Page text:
A playful tabby basks in the sunshine on the Fourth Street stairway Tuesday. The frisky feline - craving food or attention or both - jumped off the railing and left to continue its acrobatics at another downtown venue.
Police & Fire
Reports from Juneau police, fire officials and state troopers.
C.J. June, 13, with an assist from his father, T.J. June, not shown, flies a kite Tuesday at Savikko Park. C.J. was taking advantage of a favorable southeast breeze on a springlike day.
Employees wage button rebellion
Administrators at the state ferry system were told last week their jobs would move to Ketchikan as early as this summer, but some of them aren't taking it quietly.
Bracing for the move
Managing vessel construction for the state ferry system is the best job Ira Rosen has ever had. Now he'll have to choose between it and his home. Rosen is among the 44 Alaska Marine Highway System employees who must decide whether they'll move with the ferry headquarters this summer when it relocates to Ketchikan.
Today: Day of Quilting, Sewing and Good Fellowship, 10 a.m. every Wednesday, Resurrection Lutheran Church. Quilts donated to Lutheran World Relief. Details: 586-2380.
It takes a village to make a school play
Some students, arms hauling on imaginary ropes, sang of John Cabot setting out for America. Others chanted a Tlingit canoe song, hands paddling. All the voices blended. It was Wednesday morning with music teacher Lorrie Heagy at Glacier Valley Elementary School, where 60 students were working through spring break to rehearse a play that combines Shakespeare with a Tlingit myth.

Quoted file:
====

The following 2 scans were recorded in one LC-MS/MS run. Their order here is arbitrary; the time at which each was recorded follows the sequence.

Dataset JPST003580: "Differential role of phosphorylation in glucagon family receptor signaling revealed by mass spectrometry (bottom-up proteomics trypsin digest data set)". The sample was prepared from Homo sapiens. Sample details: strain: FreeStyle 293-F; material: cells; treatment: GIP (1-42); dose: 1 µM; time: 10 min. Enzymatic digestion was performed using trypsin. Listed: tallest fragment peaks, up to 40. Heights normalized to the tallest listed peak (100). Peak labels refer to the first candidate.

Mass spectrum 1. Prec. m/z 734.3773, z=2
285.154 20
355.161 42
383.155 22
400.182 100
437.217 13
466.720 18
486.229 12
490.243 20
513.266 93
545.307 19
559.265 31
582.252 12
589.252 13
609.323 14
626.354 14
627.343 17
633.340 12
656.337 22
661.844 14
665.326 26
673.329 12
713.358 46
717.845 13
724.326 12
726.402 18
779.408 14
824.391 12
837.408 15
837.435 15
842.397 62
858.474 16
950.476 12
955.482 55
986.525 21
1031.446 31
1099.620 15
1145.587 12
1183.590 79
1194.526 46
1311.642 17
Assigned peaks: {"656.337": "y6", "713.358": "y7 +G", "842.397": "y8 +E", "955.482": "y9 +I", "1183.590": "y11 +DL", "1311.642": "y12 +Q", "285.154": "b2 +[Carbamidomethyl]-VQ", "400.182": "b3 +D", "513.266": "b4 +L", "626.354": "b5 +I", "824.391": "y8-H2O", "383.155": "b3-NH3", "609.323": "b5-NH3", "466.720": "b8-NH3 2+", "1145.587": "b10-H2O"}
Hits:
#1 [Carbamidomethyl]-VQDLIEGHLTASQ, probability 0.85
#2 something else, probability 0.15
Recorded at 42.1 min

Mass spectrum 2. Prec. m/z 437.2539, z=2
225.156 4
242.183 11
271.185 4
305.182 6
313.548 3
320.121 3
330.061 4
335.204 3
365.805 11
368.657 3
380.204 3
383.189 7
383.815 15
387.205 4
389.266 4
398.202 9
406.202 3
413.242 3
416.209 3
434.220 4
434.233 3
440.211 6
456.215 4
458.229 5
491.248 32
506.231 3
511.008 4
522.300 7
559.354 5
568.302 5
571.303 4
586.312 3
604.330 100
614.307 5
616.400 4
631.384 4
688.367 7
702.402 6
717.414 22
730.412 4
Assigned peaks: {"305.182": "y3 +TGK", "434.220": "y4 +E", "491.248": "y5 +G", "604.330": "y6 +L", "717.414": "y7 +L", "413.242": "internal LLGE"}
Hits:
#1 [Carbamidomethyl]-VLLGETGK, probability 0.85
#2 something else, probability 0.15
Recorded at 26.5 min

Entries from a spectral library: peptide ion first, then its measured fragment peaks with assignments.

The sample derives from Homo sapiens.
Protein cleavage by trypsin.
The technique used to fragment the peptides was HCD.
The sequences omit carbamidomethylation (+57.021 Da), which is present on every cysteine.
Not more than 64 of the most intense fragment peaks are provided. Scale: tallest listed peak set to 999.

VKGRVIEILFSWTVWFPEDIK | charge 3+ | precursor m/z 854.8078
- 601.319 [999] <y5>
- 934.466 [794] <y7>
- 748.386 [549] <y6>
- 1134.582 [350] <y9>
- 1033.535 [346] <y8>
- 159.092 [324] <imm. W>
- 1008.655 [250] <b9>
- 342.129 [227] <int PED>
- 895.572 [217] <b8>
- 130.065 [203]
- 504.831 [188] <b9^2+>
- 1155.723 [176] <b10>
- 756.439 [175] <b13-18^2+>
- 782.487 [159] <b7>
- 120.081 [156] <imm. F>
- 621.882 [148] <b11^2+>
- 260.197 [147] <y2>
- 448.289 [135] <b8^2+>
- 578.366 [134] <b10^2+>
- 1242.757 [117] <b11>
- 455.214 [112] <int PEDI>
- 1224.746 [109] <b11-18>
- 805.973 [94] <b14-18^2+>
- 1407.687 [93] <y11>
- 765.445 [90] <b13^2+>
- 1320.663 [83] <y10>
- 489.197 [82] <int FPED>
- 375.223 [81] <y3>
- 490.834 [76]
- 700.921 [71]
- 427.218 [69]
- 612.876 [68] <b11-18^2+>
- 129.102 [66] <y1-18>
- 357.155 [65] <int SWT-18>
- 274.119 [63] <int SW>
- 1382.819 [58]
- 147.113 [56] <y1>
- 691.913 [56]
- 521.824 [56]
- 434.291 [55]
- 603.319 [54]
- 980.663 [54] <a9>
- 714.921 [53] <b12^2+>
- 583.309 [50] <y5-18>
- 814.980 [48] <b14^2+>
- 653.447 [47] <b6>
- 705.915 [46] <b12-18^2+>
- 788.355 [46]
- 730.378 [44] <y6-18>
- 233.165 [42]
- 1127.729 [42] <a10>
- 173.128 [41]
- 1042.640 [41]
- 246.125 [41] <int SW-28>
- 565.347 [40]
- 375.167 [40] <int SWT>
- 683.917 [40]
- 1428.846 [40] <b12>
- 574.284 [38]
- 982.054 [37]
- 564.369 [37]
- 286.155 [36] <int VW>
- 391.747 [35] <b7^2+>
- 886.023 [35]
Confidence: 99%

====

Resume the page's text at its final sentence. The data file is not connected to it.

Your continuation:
From a morning cup of English Breakfast to a Japanese green tea ceremony or a steaming Russian samovar, tea drinkers around the world have their own preferences and rituals associated with the millennia-old beverage. Juneau is no exception, and though it lacks a tea house or specialty store, tea drinkers need not resign themselves to bags of Lipton or other mass-produced blends.
The Office of Public Advocacy, Juneau Court Appointed Special Advocate Program, would like to congratulate its newest group of CASA volunteers. They have completed 32 hours of core training and have been sworn in by Judge Weeks. The volunteers are now qualified to speak on behalf of the community's abused and neglected children in court.
Pets of the week